We achieved this by designing a package that, instead of chasing conventional whisky packaging looks, kept the soul of Dillon’s visibly identifiable package system but which introduced more premium cues. In addition we exaggerated the product category as the name which is a subtle concept in all Dillon’s products but one which we went for in this solution. We wanted to drive home that this was RYE and if so boldly stated perhaps it’s different.

Then the mixed materials and premium visual design cues such as the illustration and classic type did the work to suggest that Dillon’s had outdone themselves on this proud release and it should be worthy of a price premium. 

What was the most challenging part of this project?

Insite Design: The most challenging, though not painful part of the project was working with the bottle’s silkscreen decorator to adjust their typical tolerances to accommodate the size and coverage of the illustration as well as its fine line-work.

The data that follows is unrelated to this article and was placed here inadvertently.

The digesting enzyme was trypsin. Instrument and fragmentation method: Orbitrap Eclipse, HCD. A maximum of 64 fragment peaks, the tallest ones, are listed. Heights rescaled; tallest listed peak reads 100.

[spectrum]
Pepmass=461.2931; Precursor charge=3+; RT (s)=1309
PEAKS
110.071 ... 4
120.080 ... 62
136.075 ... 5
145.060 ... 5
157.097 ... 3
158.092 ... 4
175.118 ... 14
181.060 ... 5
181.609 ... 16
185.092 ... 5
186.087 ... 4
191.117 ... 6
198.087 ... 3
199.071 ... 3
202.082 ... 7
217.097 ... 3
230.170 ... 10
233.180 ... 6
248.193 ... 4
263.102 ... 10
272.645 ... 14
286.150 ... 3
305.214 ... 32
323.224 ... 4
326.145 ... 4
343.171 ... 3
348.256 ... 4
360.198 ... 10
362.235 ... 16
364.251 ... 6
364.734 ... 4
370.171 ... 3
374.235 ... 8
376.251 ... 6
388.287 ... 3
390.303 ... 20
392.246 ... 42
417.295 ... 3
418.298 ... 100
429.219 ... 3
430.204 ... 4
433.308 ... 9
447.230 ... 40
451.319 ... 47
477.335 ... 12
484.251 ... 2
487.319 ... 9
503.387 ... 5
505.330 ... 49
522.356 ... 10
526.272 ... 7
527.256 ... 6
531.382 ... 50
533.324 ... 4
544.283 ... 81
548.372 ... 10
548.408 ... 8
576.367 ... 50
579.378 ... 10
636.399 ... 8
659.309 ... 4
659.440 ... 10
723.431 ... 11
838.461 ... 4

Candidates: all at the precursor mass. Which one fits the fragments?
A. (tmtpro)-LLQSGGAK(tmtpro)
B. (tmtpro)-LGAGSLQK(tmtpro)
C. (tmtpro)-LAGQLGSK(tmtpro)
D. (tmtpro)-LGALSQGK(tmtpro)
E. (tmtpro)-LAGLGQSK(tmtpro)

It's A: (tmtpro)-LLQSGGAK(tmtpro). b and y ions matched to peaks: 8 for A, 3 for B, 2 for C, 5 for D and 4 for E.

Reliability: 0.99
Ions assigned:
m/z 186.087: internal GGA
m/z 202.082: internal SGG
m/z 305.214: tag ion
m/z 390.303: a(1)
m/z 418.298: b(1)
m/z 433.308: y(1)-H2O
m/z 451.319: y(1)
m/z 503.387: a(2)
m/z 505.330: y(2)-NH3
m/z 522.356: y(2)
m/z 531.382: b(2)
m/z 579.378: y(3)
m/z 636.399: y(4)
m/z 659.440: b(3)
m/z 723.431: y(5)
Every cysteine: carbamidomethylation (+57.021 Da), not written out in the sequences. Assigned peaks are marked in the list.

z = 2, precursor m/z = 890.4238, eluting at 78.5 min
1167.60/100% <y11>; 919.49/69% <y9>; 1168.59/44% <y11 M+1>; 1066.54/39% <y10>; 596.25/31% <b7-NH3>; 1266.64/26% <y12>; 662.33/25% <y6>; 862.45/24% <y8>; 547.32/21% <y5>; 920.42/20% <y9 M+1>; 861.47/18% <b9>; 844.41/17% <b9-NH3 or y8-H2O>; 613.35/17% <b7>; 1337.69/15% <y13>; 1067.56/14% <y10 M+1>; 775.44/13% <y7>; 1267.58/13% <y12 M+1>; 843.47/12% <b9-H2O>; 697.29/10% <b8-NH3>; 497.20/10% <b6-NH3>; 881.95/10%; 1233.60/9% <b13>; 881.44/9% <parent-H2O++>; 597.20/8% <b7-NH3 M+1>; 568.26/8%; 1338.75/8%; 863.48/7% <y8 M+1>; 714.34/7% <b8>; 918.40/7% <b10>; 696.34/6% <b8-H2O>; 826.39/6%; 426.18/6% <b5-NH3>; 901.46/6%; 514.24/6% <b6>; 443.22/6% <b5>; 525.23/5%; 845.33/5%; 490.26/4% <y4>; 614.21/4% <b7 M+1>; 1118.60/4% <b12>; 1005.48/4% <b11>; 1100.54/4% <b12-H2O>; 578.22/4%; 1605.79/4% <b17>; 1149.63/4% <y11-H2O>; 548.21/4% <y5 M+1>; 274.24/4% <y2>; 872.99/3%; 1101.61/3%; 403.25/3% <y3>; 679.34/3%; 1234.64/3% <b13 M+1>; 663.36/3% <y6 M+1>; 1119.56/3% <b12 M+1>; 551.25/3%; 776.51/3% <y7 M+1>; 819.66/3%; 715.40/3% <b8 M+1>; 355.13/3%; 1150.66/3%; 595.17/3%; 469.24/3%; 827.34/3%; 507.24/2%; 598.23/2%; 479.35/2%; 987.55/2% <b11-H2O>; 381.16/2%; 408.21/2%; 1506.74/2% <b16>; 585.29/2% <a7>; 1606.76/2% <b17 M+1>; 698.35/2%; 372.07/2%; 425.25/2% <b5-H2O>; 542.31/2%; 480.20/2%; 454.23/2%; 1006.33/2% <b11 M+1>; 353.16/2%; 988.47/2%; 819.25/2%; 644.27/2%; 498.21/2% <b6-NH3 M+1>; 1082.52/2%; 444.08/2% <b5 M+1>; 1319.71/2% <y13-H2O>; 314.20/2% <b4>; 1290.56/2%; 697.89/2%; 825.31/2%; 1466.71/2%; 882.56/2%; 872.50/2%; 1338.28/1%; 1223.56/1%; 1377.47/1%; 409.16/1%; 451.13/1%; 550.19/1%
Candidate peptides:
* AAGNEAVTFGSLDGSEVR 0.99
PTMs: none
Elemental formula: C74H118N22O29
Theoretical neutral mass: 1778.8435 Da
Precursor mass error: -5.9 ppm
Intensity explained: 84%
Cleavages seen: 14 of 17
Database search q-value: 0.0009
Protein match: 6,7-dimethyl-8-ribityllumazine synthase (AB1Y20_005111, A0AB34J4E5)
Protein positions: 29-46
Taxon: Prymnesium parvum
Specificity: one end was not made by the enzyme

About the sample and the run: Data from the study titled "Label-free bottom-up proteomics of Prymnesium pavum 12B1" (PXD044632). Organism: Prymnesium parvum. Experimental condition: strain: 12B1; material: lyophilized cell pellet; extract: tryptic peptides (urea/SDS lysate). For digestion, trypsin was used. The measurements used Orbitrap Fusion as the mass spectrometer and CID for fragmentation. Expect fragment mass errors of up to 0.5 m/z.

This meant encouraging the manufacturer to root for us; to see that this package was not a commodity rather it would be appreciated by newcomers to whisky as well as seasoned collectors. To achieve what we needed they would have to create special tooling as well as run slower speeds but all toward a finer outcome.

This resulted in higher than typical printing costs for this supplier but it was worth the effort as people would appreciate the confident and detailed outcome. 

What elements did you focus on to situate Dillon’s as a premium offering in the market?

Insite Design: In our experience audiences appreciate a brand’s attention to detail as it tells a bigger picture story of pride, care and quality. This appreciation nets out in pulling the attention of the viewer closer to the product and elevating the tactile experience.